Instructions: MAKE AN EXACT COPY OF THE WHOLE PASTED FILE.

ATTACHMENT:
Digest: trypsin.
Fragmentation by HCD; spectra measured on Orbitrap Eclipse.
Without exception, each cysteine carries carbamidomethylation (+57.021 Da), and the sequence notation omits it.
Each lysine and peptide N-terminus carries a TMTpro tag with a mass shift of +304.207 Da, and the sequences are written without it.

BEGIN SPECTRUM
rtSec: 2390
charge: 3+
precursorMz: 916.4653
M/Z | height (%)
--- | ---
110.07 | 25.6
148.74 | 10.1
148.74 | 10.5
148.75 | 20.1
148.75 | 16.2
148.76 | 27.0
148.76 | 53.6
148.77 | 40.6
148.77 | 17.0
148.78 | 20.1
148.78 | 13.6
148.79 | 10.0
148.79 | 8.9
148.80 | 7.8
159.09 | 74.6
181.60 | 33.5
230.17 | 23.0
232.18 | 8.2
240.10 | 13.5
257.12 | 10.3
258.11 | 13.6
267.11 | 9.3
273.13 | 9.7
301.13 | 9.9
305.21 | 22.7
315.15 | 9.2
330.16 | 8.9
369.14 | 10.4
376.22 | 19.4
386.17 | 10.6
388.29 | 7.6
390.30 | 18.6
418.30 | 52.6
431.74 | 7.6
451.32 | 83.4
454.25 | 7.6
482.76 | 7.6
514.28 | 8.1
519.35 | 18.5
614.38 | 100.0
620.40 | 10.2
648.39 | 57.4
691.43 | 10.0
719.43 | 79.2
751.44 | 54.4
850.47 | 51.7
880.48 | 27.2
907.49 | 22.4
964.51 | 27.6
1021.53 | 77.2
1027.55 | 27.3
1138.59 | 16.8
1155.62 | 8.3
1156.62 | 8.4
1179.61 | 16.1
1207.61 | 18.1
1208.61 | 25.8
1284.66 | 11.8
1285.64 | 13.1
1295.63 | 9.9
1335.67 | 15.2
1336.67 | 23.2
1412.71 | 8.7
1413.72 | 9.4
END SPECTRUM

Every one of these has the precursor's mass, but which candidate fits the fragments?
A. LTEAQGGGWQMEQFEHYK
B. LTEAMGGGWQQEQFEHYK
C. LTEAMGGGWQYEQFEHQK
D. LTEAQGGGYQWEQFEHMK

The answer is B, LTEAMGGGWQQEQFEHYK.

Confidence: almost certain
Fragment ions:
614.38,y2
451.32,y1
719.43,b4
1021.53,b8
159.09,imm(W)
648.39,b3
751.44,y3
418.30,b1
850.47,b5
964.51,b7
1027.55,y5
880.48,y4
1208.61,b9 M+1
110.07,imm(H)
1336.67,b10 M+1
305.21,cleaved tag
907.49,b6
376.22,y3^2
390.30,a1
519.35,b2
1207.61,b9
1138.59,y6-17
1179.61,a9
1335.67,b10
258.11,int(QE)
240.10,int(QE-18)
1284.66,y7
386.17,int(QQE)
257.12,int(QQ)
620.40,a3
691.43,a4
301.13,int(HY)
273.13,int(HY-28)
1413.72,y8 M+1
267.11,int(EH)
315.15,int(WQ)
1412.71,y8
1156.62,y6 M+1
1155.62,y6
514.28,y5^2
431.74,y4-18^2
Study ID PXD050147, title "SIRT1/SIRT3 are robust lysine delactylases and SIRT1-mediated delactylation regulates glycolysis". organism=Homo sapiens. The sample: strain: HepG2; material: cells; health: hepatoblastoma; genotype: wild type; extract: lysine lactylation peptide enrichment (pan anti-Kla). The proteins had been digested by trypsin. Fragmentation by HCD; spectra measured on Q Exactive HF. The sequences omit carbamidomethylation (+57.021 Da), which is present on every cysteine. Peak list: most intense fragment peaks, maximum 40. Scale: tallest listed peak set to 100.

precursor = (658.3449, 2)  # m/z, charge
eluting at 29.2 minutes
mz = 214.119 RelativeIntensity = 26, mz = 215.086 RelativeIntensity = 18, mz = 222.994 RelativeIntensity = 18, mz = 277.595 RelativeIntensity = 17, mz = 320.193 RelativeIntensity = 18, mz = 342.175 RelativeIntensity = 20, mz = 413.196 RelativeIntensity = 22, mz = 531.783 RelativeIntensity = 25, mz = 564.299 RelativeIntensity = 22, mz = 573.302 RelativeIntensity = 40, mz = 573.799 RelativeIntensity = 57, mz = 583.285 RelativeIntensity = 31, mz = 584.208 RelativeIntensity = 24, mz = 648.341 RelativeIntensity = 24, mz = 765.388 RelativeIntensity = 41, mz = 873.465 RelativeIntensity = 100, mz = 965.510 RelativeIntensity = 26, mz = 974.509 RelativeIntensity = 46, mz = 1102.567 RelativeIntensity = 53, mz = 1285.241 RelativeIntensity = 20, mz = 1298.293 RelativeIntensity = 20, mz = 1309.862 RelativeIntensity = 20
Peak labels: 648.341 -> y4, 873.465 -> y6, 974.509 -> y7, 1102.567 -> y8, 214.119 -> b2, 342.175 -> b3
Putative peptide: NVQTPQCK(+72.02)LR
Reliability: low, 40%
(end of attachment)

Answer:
Digest: trypsin.
Fragmentation by HCD; spectra measured on Orbitrap Eclipse.
Without exception, each cysteine carries carbamidomethylation (+57.021 Da), and the sequence notation omits it.
Each lysine and peptide N-terminus carries a TMTpro tag with a mass shift of +304.207 Da, and the sequences are written without it.

BEGIN SPECTRUM
rtSec: 2390
charge: 3+
precursorMz: 916.4653
M/Z | height (%)
--- | ---
110.07 | 25.6
148.74 | 10.1
148.74 | 10.5
148.75 | 20.1
148.75 | 16.2
148.76 | 27.0
148.76 | 53.6
148.77 | 40.6
148.77 | 17.0
148.78 | 20.1
148.78 | 13.6
148.79 | 10.0
148.79 | 8.9
148.80 | 7.8
159.09 | 74.6
181.60 | 33.5
230.17 | 23.0
232.18 | 8.2
240.10 | 13.5
257.12 | 10.3
258.11 | 13.6
267.11 | 9.3
273.13 | 9.7
301.13 | 9.9
305.21 | 22.7
315.15 | 9.2
330.16 | 8.9
369.14 | 10.4
376.22 | 19.4
386.17 | 10.6
388.29 | 7.6
390.30 | 18.6
418.30 | 52.6
431.74 | 7.6
451.32 | 83.4
454.25 | 7.6
482.76 | 7.6
514.28 | 8.1
519.35 | 18.5
614.38 | 100.0
620.40 | 10.2
648.39 | 57.4
691.43 | 10.0
719.43 | 79.2
751.44 | 54.4
850.47 | 51.7
880.48 | 27.2
907.49 | 22.4
964.51 | 27.6
1021.53 | 77.2
1027.55 | 27.3
1138.59 | 16.8
1155.62 | 8.3
1156.62 | 8.4
1179.61 | 16.1
1207.61 | 18.1
1208.61 | 25.8
1284.66 | 11.8
1285.64 | 13.1
1295.63 | 9.9
1335.67 | 15.2
1336.67 | 23.2
1412.71 | 8.7
1413.72 | 9.4
END SPECTRUM

Every one of these has the precursor's mass, but which candidate fits the fragments?
A. LTEAQGGGWQMEQFEHYK
B. LTEAMGGGWQQEQFEHYK
C. LTEAMGGGWQYEQFEHQK
D. LTEAQGGGYQWEQFEHMK

The answer is B, LTEAMGGGWQQEQFEHYK.

Confidence: almost certain
Fragment ions:
614.38,y2
451.32,y1
719.43,b4
1021.53,b8
159.09,imm(W)
648.39,b3
751.44,y3
418.30,b1
850.47,b5
964.51,b7
1027.55,y5
880.48,y4
1208.61,b9 M+1
110.07,imm(H)
1336.67,b10 M+1
305.21,cleaved tag
907.49,b6
376.22,y3^2
390.30,a1
519.35,b2
1207.61,b9
1138.59,y6-17
1179.61,a9
1335.67,b10
258.11,int(QE)
240.10,int(QE-18)
1284.66,y7
386.17,int(QQE)
257.12,int(QQ)
620.40,a3
691.43,a4
301.13,int(HY)
273.13,int(HY-28)
1413.72,y8 M+1
267.11,int(EH)
315.15,int(WQ)
1412.71,y8
1156.62,y6 M+1
1155.62,y6
514.28,y5^2
431.74,y4-18^2
Study ID PXD050147, title "SIRT1/SIRT3 are robust lysine delactylases and SIRT1-mediated delactylation regulates glycolysis". organism=Homo sapiens. The sample: strain: HepG2; material: cells; health: hepatoblastoma; genotype: wild type; extract: lysine lactylation peptide enrichment (pan anti-Kla). The proteins had been digested by trypsin. Fragmentation by HCD; spectra measured on Q Exactive HF. The sequences omit carbamidomethylation (+57.021 Da), which is present on every cysteine. Peak list: most intense fragment peaks, maximum 40. Scale: tallest listed peak set to 100.

precursor = (658.3449, 2)  # m/z, charge
eluting at 29.2 minutes
mz = 214.119 RelativeIntensity = 26, mz = 215.086 RelativeIntensity = 18, mz = 222.994 RelativeIntensity = 18, mz = 277.595 RelativeIntensity = 17, mz = 320.193 RelativeIntensity = 18, mz = 342.175 RelativeIntensity = 20, mz = 413.196 RelativeIntensity = 22, mz = 531.783 RelativeIntensity = 25, mz = 564.299 RelativeIntensity = 22, mz = 573.302 RelativeIntensity = 40, mz = 573.799 RelativeIntensity = 57, mz = 583.285 RelativeIntensity = 31, mz = 584.208 RelativeIntensity = 24, mz = 648.341 RelativeIntensity = 24, mz = 765.388 RelativeIntensity = 41, mz = 873.465 RelativeIntensity = 100, mz = 965.510 RelativeIntensity = 26, mz = 974.509 RelativeIntensity = 46, mz = 1102.567 RelativeIntensity = 53, mz = 1285.241 RelativeIntensity = 20, mz = 1298.293 RelativeIntensity = 20, mz = 1309.862 RelativeIntensity = 20
Peak labels: 648.341 -> y4, 873.465 -> y6, 974.509 -> y7, 1102.567 -> y8, 214.119 -> b2, 342.175 -> b3
Putative peptide: NVQTPQCK(+72.02)LR
Reliability: low, 40%